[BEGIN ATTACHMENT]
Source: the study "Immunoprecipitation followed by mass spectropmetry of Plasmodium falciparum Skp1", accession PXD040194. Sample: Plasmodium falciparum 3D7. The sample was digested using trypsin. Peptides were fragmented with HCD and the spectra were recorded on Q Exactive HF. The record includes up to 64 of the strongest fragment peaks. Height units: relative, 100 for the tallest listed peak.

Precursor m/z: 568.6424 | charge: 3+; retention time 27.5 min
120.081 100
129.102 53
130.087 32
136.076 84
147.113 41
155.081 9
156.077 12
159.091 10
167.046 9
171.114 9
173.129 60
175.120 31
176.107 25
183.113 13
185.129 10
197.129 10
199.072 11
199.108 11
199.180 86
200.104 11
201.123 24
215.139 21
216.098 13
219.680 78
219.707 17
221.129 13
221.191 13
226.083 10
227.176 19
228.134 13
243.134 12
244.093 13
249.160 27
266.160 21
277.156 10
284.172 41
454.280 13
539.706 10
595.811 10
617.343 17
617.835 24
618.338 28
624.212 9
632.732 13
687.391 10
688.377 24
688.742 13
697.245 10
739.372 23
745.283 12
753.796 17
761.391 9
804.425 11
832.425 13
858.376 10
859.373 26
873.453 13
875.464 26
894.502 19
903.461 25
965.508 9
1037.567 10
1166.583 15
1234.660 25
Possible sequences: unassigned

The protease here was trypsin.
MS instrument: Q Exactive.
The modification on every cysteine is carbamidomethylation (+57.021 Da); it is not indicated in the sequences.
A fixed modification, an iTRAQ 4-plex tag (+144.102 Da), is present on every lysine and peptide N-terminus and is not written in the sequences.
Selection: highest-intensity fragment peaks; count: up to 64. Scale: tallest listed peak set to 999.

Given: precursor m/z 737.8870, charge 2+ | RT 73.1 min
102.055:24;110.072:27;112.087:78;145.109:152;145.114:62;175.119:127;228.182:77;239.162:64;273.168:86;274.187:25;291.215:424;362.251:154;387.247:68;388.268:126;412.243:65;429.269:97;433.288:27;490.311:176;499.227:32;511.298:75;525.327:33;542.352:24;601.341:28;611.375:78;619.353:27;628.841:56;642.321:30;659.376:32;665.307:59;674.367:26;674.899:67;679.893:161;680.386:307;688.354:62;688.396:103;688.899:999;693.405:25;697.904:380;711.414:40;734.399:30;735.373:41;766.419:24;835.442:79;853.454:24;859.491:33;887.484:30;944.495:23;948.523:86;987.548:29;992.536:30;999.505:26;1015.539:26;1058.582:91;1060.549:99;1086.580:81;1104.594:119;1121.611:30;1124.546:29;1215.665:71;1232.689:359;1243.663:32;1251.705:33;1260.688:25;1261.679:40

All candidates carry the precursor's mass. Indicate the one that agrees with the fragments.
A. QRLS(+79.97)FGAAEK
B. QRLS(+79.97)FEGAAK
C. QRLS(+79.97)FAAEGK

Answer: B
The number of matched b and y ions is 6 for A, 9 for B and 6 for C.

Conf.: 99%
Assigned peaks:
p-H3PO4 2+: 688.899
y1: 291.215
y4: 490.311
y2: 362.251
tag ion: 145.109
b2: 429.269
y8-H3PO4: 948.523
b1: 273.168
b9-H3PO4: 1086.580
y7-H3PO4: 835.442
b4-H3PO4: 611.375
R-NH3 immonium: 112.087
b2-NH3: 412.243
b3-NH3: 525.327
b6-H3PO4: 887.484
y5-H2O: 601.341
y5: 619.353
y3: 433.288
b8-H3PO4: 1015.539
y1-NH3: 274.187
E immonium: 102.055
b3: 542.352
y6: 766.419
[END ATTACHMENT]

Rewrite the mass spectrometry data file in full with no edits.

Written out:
Source: the study "Immunoprecipitation followed by mass spectropmetry of Plasmodium falciparum Skp1", accession PXD040194. Sample: Plasmodium falciparum 3D7. The sample was digested using trypsin. Peptides were fragmented with HCD and the spectra were recorded on Q Exactive HF. The record includes up to 64 of the strongest fragment peaks. Height units: relative, 100 for the tallest listed peak.

Precursor m/z: 568.6424 | charge: 3+; retention time 27.5 min
120.081 100
129.102 53
130.087 32
136.076 84
147.113 41
155.081 9
156.077 12
159.091 10
167.046 9
171.114 9
173.129 60
175.120 31
176.107 25
183.113 13
185.129 10
197.129 10
199.072 11
199.108 11
199.180 86
200.104 11
201.123 24
215.139 21
216.098 13
219.680 78
219.707 17
221.129 13
221.191 13
226.083 10
227.176 19
228.134 13
243.134 12
244.093 13
249.160 27
266.160 21
277.156 10
284.172 41
454.280 13
539.706 10
595.811 10
617.343 17
617.835 24
618.338 28
624.212 9
632.732 13
687.391 10
688.377 24
688.742 13
697.245 10
739.372 23
745.283 12
753.796 17
761.391 9
804.425 11
832.425 13
858.376 10
859.373 26
873.453 13
875.464 26
894.502 19
903.461 25
965.508 9
1037.567 10
1166.583 15
1234.660 25
Possible sequences: unassigned

The protease here was trypsin.
MS instrument: Q Exactive.
The modification on every cysteine is carbamidomethylation (+57.021 Da); it is not indicated in the sequences.
A fixed modification, an iTRAQ 4-plex tag (+144.102 Da), is present on every lysine and peptide N-terminus and is not written in the sequences.
Selection: highest-intensity fragment peaks; count: up to 64. Scale: tallest listed peak set to 999.

Given: precursor m/z 737.8870, charge 2+ | RT 73.1 min
102.055:24;110.072:27;112.087:78;145.109:152;145.114:62;175.119:127;228.182:77;239.162:64;273.168:86;274.187:25;291.215:424;362.251:154;387.247:68;388.268:126;412.243:65;429.269:97;433.288:27;490.311:176;499.227:32;511.298:75;525.327:33;542.352:24;601.341:28;611.375:78;619.353:27;628.841:56;642.321:30;659.376:32;665.307:59;674.367:26;674.899:67;679.893:161;680.386:307;688.354:62;688.396:103;688.899:999;693.405:25;697.904:380;711.414:40;734.399:30;735.373:41;766.419:24;835.442:79;853.454:24;859.491:33;887.484:30;944.495:23;948.523:86;987.548:29;992.536:30;999.505:26;1015.539:26;1058.582:91;1060.549:99;1086.580:81;1104.594:119;1121.611:30;1124.546:29;1215.665:71;1232.689:359;1243.663:32;1251.705:33;1260.688:25;1261.679:40

All candidates carry the precursor's mass. Indicate the one that agrees with the fragments.
A. QRLS(+79.97)FGAAEK
B. QRLS(+79.97)FEGAAK
C. QRLS(+79.97)FAAEGK

Answer: B
The number of matched b and y ions is 6 for A, 9 for B and 6 for C.

Conf.: 99%
Assigned peaks:
p-H3PO4 2+: 688.899
y1: 291.215
y4: 490.311
y2: 362.251
tag ion: 145.109
b2: 429.269
y8-H3PO4: 948.523
b1: 273.168
b9-H3PO4: 1086.580
y7-H3PO4: 835.442
b4-H3PO4: 611.375
R-NH3 immonium: 112.087
b2-NH3: 412.243
b3-NH3: 525.327
b6-H3PO4: 887.484
y5-H2O: 601.341
y5: 619.353
y3: 433.288
b8-H3PO4: 1015.539
y1-NH3: 274.187
E immonium: 102.055
b3: 542.352
y6: 766.419